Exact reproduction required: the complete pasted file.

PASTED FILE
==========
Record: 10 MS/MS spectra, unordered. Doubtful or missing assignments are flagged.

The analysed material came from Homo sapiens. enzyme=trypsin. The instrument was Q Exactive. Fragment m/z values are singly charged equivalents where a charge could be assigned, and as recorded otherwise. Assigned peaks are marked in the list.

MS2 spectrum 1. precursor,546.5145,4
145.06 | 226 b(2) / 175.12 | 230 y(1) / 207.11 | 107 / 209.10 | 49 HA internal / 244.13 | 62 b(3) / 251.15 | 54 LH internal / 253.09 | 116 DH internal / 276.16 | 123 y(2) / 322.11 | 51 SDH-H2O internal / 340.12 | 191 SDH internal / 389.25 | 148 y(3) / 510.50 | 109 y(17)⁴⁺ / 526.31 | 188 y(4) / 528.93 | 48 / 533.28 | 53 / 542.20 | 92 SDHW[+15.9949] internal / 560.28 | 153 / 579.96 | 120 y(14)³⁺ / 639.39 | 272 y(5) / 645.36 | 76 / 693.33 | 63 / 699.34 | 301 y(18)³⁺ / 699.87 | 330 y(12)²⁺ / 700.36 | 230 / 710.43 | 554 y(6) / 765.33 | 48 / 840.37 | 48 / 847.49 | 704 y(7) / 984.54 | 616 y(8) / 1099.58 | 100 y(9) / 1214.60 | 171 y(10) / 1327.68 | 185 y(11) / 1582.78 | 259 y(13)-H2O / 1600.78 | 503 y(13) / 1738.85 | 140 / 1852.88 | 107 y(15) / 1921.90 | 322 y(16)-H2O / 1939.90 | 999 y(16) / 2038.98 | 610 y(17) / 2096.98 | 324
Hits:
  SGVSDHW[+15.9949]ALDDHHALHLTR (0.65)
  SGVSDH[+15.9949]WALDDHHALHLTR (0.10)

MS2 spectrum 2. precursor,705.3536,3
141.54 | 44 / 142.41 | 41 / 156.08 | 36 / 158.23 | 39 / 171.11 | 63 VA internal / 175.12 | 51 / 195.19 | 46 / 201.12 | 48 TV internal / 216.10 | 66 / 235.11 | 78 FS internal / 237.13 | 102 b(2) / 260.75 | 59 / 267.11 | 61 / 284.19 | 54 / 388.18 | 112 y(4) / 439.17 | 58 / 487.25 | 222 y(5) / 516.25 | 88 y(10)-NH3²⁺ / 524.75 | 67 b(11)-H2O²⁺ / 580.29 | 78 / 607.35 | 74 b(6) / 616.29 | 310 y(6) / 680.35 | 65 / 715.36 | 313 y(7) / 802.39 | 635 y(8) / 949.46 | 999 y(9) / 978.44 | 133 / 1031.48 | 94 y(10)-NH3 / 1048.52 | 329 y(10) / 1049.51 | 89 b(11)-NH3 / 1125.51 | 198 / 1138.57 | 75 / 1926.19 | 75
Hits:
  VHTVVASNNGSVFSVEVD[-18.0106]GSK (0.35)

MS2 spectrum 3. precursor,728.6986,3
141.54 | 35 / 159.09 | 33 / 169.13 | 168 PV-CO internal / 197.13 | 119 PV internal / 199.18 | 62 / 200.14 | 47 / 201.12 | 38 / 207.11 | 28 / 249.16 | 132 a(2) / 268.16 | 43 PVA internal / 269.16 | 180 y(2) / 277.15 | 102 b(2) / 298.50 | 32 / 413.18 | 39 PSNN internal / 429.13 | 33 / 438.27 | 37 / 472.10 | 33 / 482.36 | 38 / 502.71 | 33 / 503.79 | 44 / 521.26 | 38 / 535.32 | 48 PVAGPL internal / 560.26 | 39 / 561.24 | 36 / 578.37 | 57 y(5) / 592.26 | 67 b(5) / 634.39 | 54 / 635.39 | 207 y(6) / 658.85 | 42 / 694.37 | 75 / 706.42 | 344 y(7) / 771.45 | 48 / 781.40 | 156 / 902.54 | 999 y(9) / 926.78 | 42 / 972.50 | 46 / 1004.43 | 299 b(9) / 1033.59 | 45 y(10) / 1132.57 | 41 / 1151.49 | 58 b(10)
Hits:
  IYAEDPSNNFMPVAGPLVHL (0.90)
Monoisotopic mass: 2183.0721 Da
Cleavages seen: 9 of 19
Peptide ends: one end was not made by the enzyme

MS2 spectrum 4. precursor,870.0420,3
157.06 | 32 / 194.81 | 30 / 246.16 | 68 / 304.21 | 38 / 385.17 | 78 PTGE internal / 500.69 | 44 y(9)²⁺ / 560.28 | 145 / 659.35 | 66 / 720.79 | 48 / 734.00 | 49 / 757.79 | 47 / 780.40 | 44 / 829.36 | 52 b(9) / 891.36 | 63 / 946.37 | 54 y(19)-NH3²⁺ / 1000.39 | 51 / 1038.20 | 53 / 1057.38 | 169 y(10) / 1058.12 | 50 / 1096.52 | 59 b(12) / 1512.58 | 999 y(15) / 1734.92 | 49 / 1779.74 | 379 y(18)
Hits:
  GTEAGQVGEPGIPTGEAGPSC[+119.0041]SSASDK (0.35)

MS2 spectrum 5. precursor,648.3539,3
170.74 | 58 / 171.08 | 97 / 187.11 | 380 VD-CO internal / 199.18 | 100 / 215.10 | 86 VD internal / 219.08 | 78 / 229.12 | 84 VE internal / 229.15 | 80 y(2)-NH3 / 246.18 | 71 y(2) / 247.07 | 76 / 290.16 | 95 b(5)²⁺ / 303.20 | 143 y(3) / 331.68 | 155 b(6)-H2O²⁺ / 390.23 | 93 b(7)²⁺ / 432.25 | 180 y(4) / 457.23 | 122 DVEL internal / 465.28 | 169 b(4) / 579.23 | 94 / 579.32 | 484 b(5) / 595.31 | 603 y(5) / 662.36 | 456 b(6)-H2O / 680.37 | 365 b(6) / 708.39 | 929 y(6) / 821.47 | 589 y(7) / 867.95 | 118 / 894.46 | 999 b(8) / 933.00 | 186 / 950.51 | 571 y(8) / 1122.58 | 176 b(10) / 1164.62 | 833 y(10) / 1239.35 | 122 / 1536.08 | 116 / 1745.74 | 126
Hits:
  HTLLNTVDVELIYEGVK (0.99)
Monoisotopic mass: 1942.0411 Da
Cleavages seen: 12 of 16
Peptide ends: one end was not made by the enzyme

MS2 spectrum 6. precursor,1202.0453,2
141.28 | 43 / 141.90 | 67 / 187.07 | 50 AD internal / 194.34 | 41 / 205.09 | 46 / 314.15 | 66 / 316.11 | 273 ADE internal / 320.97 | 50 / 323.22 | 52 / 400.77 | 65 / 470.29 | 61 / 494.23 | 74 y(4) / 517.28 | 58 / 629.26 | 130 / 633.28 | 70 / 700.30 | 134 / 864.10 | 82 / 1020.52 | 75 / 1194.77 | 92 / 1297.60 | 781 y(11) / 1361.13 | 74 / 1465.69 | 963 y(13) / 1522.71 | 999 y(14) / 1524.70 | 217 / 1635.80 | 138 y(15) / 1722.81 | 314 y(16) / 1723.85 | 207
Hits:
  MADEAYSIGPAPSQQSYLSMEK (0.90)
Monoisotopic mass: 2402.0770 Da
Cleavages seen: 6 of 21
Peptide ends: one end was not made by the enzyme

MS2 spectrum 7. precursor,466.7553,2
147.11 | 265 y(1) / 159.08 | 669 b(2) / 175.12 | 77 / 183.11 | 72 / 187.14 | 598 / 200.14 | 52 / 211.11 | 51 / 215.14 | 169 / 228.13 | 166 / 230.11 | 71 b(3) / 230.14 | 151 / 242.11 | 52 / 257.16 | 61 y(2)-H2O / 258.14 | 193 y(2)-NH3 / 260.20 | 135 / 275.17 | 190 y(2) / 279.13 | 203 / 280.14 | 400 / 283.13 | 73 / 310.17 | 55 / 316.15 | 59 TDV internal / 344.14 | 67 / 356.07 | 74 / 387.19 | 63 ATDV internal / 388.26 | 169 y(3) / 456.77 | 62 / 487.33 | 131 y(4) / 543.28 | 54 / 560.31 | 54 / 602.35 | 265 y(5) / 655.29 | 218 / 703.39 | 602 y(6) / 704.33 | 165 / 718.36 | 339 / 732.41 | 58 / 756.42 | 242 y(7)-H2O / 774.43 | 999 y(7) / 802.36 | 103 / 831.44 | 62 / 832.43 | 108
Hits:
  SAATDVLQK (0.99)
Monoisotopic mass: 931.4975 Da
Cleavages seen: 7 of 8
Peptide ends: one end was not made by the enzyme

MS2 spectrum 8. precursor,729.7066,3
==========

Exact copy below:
Record: 10 MS/MS spectra, unordered. Doubtful or missing assignments are flagged.

The analysed material came from Homo sapiens. enzyme=trypsin. The instrument was Q Exactive. Fragment m/z values are singly charged equivalents where a charge could be assigned, and as recorded otherwise. Assigned peaks are marked in the list.

MS2 spectrum 1. precursor,546.5145,4
145.06 | 226 b(2) / 175.12 | 230 y(1) / 207.11 | 107 / 209.10 | 49 HA internal / 244.13 | 62 b(3) / 251.15 | 54 LH internal / 253.09 | 116 DH internal / 276.16 | 123 y(2) / 322.11 | 51 SDH-H2O internal / 340.12 | 191 SDH internal / 389.25 | 148 y(3) / 510.50 | 109 y(17)⁴⁺ / 526.31 | 188 y(4) / 528.93 | 48 / 533.28 | 53 / 542.20 | 92 SDHW[+15.9949] internal / 560.28 | 153 / 579.96 | 120 y(14)³⁺ / 639.39 | 272 y(5) / 645.36 | 76 / 693.33 | 63 / 699.34 | 301 y(18)³⁺ / 699.87 | 330 y(12)²⁺ / 700.36 | 230 / 710.43 | 554 y(6) / 765.33 | 48 / 840.37 | 48 / 847.49 | 704 y(7) / 984.54 | 616 y(8) / 1099.58 | 100 y(9) / 1214.60 | 171 y(10) / 1327.68 | 185 y(11) / 1582.78 | 259 y(13)-H2O / 1600.78 | 503 y(13) / 1738.85 | 140 / 1852.88 | 107 y(15) / 1921.90 | 322 y(16)-H2O / 1939.90 | 999 y(16) / 2038.98 | 610 y(17) / 2096.98 | 324
Hits:
  SGVSDHW[+15.9949]ALDDHHALHLTR (0.65)
  SGVSDH[+15.9949]WALDDHHALHLTR (0.10)

MS2 spectrum 2. precursor,705.3536,3
141.54 | 44 / 142.41 | 41 / 156.08 | 36 / 158.23 | 39 / 171.11 | 63 VA internal / 175.12 | 51 / 195.19 | 46 / 201.12 | 48 TV internal / 216.10 | 66 / 235.11 | 78 FS internal / 237.13 | 102 b(2) / 260.75 | 59 / 267.11 | 61 / 284.19 | 54 / 388.18 | 112 y(4) / 439.17 | 58 / 487.25 | 222 y(5) / 516.25 | 88 y(10)-NH3²⁺ / 524.75 | 67 b(11)-H2O²⁺ / 580.29 | 78 / 607.35 | 74 b(6) / 616.29 | 310 y(6) / 680.35 | 65 / 715.36 | 313 y(7) / 802.39 | 635 y(8) / 949.46 | 999 y(9) / 978.44 | 133 / 1031.48 | 94 y(10)-NH3 / 1048.52 | 329 y(10) / 1049.51 | 89 b(11)-NH3 / 1125.51 | 198 / 1138.57 | 75 / 1926.19 | 75
Hits:
  VHTVVASNNGSVFSVEVD[-18.0106]GSK (0.35)

MS2 spectrum 3. precursor,728.6986,3
141.54 | 35 / 159.09 | 33 / 169.13 | 168 PV-CO internal / 197.13 | 119 PV internal / 199.18 | 62 / 200.14 | 47 / 201.12 | 38 / 207.11 | 28 / 249.16 | 132 a(2) / 268.16 | 43 PVA internal / 269.16 | 180 y(2) / 277.15 | 102 b(2) / 298.50 | 32 / 413.18 | 39 PSNN internal / 429.13 | 33 / 438.27 | 37 / 472.10 | 33 / 482.36 | 38 / 502.71 | 33 / 503.79 | 44 / 521.26 | 38 / 535.32 | 48 PVAGPL internal / 560.26 | 39 / 561.24 | 36 / 578.37 | 57 y(5) / 592.26 | 67 b(5) / 634.39 | 54 / 635.39 | 207 y(6) / 658.85 | 42 / 694.37 | 75 / 706.42 | 344 y(7) / 771.45 | 48 / 781.40 | 156 / 902.54 | 999 y(9) / 926.78 | 42 / 972.50 | 46 / 1004.43 | 299 b(9) / 1033.59 | 45 y(10) / 1132.57 | 41 / 1151.49 | 58 b(10)
Hits:
  IYAEDPSNNFMPVAGPLVHL (0.90)
Monoisotopic mass: 2183.0721 Da
Cleavages seen: 9 of 19
Peptide ends: one end was not made by the enzyme

MS2 spectrum 4. precursor,870.0420,3
157.06 | 32 / 194.81 | 30 / 246.16 | 68 / 304.21 | 38 / 385.17 | 78 PTGE internal / 500.69 | 44 y(9)²⁺ / 560.28 | 145 / 659.35 | 66 / 720.79 | 48 / 734.00 | 49 / 757.79 | 47 / 780.40 | 44 / 829.36 | 52 b(9) / 891.36 | 63 / 946.37 | 54 y(19)-NH3²⁺ / 1000.39 | 51 / 1038.20 | 53 / 1057.38 | 169 y(10) / 1058.12 | 50 / 1096.52 | 59 b(12) / 1512.58 | 999 y(15) / 1734.92 | 49 / 1779.74 | 379 y(18)
Hits:
  GTEAGQVGEPGIPTGEAGPSC[+119.0041]SSASDK (0.35)

MS2 spectrum 5. precursor,648.3539,3
170.74 | 58 / 171.08 | 97 / 187.11 | 380 VD-CO internal / 199.18 | 100 / 215.10 | 86 VD internal / 219.08 | 78 / 229.12 | 84 VE internal / 229.15 | 80 y(2)-NH3 / 246.18 | 71 y(2) / 247.07 | 76 / 290.16 | 95 b(5)²⁺ / 303.20 | 143 y(3) / 331.68 | 155 b(6)-H2O²⁺ / 390.23 | 93 b(7)²⁺ / 432.25 | 180 y(4) / 457.23 | 122 DVEL internal / 465.28 | 169 b(4) / 579.23 | 94 / 579.32 | 484 b(5) / 595.31 | 603 y(5) / 662.36 | 456 b(6)-H2O / 680.37 | 365 b(6) / 708.39 | 929 y(6) / 821.47 | 589 y(7) / 867.95 | 118 / 894.46 | 999 b(8) / 933.00 | 186 / 950.51 | 571 y(8) / 1122.58 | 176 b(10) / 1164.62 | 833 y(10) / 1239.35 | 122 / 1536.08 | 116 / 1745.74 | 126
Hits:
  HTLLNTVDVELIYEGVK (0.99)
Monoisotopic mass: 1942.0411 Da
Cleavages seen: 12 of 16
Peptide ends: one end was not made by the enzyme

MS2 spectrum 6. precursor,1202.0453,2
141.28 | 43 / 141.90 | 67 / 187.07 | 50 AD internal / 194.34 | 41 / 205.09 | 46 / 314.15 | 66 / 316.11 | 273 ADE internal / 320.97 | 50 / 323.22 | 52 / 400.77 | 65 / 470.29 | 61 / 494.23 | 74 y(4) / 517.28 | 58 / 629.26 | 130 / 633.28 | 70 / 700.30 | 134 / 864.10 | 82 / 1020.52 | 75 / 1194.77 | 92 / 1297.60 | 781 y(11) / 1361.13 | 74 / 1465.69 | 963 y(13) / 1522.71 | 999 y(14) / 1524.70 | 217 / 1635.80 | 138 y(15) / 1722.81 | 314 y(16) / 1723.85 | 207
Hits:
  MADEAYSIGPAPSQQSYLSMEK (0.90)
Monoisotopic mass: 2402.0770 Da
Cleavages seen: 6 of 21
Peptide ends: one end was not made by the enzyme

MS2 spectrum 7. precursor,466.7553,2
147.11 | 265 y(1) / 159.08 | 669 b(2) / 175.12 | 77 / 183.11 | 72 / 187.14 | 598 / 200.14 | 52 / 211.11 | 51 / 215.14 | 169 / 228.13 | 166 / 230.11 | 71 b(3) / 230.14 | 151 / 242.11 | 52 / 257.16 | 61 y(2)-H2O / 258.14 | 193 y(2)-NH3 / 260.20 | 135 / 275.17 | 190 y(2) / 279.13 | 203 / 280.14 | 400 / 283.13 | 73 / 310.17 | 55 / 316.15 | 59 TDV internal / 344.14 | 67 / 356.07 | 74 / 387.19 | 63 ATDV internal / 388.26 | 169 y(3) / 456.77 | 62 / 487.33 | 131 y(4) / 543.28 | 54 / 560.31 | 54 / 602.35 | 265 y(5) / 655.29 | 218 / 703.39 | 602 y(6) / 704.33 | 165 / 718.36 | 339 / 732.41 | 58 / 756.42 | 242 y(7)-H2O / 774.43 | 999 y(7) / 802.36 | 103 / 831.44 | 62 / 832.43 | 108
Hits:
  SAATDVLQK (0.99)
Monoisotopic mass: 931.4975 Da
Cleavages seen: 7 of 8
Peptide ends: one end was not made by the enzyme

MS2 spectrum 8. precursor,729.7066,3